FF and SF promise alternative plans
FIANNA Fail and Sinn Fein last night failed to produce alternatives to the Government's four-year plan -- but insisted they will have their own proposals in the coming weeks.
Both opposition parties criticised the Fine Gael-Labour coalition's decision to frontload cuts to capital spending, with €750m to be taken from infrastructural projects next year.
A total of €1.4bn will be cut between 2012 and 2014, with no reductions in 2015.
The opposition say more should be spent on providing economic stimulus, and maintain they will publish their own policies before the December 6 Budget.
Fianna Fail finance spokesman Michael McGrath said the Government's four-year plan was almost the same as the one outlined by his party before last year's budget.
Mr McGrath said Fine Gael and Labour "opposed and argued vehemently against" the approach by Brian Lenihan.
Finance Minister Michael Noonan yesterday said both Government parties accepted the targets laid down by Mr Lenihan, as dictated by the EU and IMF, but did not agree on how to reach those targets.
Mr McGrath said Fianna Fail remained committed to bringing the deficit down to 3pc by 2015. But he said there was no "strategy for economic growth, job creation and restoring confidence in the domestic economy" in the Coalition's plan.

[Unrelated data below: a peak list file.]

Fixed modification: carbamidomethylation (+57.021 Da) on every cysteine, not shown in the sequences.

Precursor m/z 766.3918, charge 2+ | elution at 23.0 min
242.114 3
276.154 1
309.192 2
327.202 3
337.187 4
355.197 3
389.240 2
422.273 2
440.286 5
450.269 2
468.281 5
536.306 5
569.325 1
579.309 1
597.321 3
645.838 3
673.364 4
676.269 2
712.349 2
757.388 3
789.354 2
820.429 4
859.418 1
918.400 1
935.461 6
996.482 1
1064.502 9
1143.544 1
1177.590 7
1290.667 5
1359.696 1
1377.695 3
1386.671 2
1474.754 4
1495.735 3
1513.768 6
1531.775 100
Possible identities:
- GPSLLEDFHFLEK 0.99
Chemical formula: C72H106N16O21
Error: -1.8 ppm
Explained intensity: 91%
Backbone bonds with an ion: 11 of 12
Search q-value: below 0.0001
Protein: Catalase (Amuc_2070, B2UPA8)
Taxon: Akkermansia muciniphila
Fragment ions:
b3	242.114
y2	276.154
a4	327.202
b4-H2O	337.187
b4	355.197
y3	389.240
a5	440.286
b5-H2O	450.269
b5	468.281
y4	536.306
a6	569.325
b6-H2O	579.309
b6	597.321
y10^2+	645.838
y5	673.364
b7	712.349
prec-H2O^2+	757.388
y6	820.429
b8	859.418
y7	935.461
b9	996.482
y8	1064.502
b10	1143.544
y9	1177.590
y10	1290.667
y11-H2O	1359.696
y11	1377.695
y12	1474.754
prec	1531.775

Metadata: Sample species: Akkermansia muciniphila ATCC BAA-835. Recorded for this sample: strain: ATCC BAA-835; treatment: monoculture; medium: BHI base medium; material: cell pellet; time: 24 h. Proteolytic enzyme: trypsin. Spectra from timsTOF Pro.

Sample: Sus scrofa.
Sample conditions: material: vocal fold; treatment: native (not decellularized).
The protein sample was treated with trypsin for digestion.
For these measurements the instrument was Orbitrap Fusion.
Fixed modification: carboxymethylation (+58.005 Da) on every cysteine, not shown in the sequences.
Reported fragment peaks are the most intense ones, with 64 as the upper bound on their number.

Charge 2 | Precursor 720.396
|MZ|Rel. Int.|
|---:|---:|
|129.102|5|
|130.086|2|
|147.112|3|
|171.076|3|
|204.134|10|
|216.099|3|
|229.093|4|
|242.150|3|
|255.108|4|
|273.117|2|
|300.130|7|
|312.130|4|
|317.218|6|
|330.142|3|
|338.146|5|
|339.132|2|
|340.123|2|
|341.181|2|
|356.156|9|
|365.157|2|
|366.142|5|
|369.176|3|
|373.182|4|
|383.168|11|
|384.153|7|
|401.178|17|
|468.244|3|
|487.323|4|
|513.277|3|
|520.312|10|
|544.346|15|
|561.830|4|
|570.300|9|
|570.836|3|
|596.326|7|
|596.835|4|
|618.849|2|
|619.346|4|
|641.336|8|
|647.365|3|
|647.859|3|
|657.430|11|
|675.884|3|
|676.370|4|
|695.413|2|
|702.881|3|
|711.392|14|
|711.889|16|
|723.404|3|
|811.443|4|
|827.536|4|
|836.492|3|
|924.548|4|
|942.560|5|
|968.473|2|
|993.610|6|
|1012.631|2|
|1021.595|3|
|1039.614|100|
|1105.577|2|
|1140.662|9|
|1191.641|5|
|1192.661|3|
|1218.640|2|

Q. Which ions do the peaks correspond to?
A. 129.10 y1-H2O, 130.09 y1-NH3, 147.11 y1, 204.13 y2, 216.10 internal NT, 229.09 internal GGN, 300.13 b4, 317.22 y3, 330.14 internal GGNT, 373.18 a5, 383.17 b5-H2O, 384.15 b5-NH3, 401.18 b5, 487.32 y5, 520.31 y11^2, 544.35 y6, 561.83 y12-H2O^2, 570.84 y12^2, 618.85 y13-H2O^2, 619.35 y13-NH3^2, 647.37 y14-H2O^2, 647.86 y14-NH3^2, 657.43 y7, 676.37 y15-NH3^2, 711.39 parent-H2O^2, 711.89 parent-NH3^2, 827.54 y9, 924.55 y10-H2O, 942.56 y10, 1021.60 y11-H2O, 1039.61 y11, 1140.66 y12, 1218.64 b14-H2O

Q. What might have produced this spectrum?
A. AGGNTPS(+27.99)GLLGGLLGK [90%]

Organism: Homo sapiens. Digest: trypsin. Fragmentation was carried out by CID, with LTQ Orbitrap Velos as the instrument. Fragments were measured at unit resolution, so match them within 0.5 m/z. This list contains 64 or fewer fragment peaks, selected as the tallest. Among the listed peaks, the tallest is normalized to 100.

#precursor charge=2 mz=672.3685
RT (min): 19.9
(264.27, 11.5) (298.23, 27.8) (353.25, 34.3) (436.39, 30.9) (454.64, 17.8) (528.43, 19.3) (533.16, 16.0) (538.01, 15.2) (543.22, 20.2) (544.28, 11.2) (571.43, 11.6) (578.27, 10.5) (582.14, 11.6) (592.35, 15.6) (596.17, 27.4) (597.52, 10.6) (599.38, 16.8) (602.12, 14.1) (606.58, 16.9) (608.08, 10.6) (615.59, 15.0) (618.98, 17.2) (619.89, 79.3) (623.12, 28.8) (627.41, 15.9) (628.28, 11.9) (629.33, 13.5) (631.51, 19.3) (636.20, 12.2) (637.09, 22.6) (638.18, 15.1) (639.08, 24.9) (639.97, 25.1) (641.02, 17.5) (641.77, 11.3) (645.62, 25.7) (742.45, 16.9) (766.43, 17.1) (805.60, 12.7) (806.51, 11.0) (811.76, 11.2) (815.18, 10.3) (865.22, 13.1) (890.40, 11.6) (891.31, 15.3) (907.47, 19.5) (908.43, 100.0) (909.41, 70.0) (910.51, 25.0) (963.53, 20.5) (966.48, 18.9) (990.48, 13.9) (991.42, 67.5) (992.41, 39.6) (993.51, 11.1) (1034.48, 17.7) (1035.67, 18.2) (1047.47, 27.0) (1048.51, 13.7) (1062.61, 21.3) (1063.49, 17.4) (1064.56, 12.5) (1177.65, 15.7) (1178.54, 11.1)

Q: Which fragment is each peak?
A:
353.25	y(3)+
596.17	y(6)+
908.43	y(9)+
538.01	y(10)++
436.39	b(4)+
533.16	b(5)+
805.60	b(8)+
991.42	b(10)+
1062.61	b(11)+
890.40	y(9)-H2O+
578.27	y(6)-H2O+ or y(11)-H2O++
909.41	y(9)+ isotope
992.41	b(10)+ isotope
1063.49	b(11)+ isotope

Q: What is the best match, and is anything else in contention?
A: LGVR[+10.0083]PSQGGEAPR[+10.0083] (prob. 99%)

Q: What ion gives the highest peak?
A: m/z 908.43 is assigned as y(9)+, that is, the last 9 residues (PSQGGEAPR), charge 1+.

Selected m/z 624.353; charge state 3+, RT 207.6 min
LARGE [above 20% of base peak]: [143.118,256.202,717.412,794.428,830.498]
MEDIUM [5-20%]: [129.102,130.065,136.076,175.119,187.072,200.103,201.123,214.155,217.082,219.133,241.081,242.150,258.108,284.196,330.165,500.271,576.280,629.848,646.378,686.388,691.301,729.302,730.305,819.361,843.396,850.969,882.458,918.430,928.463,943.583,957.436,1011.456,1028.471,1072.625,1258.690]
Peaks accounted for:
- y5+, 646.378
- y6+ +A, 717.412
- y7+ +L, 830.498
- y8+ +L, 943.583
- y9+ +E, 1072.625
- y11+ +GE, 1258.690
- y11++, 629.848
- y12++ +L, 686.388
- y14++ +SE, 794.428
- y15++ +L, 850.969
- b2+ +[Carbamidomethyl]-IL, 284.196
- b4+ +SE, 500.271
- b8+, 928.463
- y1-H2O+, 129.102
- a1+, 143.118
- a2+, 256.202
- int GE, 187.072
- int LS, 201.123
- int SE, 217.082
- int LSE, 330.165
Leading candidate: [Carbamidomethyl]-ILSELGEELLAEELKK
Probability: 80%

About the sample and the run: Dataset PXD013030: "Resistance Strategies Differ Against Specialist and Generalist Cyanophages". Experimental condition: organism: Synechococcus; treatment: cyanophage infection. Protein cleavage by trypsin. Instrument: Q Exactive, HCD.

Fianna Fail would prefer to focus more of the cuts on day-to-day spending -- which includes areas like welfare and public sector wages.
"We'll come up with out own proposals close to the Budget," the Cork South-Central TD said.
He also said the "Government is again not clear on the issue of possible future income tax changes".
Sinn Fein's Pearse Doherty also said there should be more investment in infrastructure, and his party will be outlining a three-year €7bn stimulus package in the coming weeks.
"It is little more than Fianna Fail policies repackaged, which begs the question -- what was the point of the general election if Fine Gael and Labour had no policies of their own to implement?
"Slashing €750m from the capital budget will mean a loss of 7,500 badly-needed jobs next year," the Donegal South-West TD added.
Richard Boyd-Barrett of the United Left Alliance said Mr Noonan's plan is "economics of the madhouse".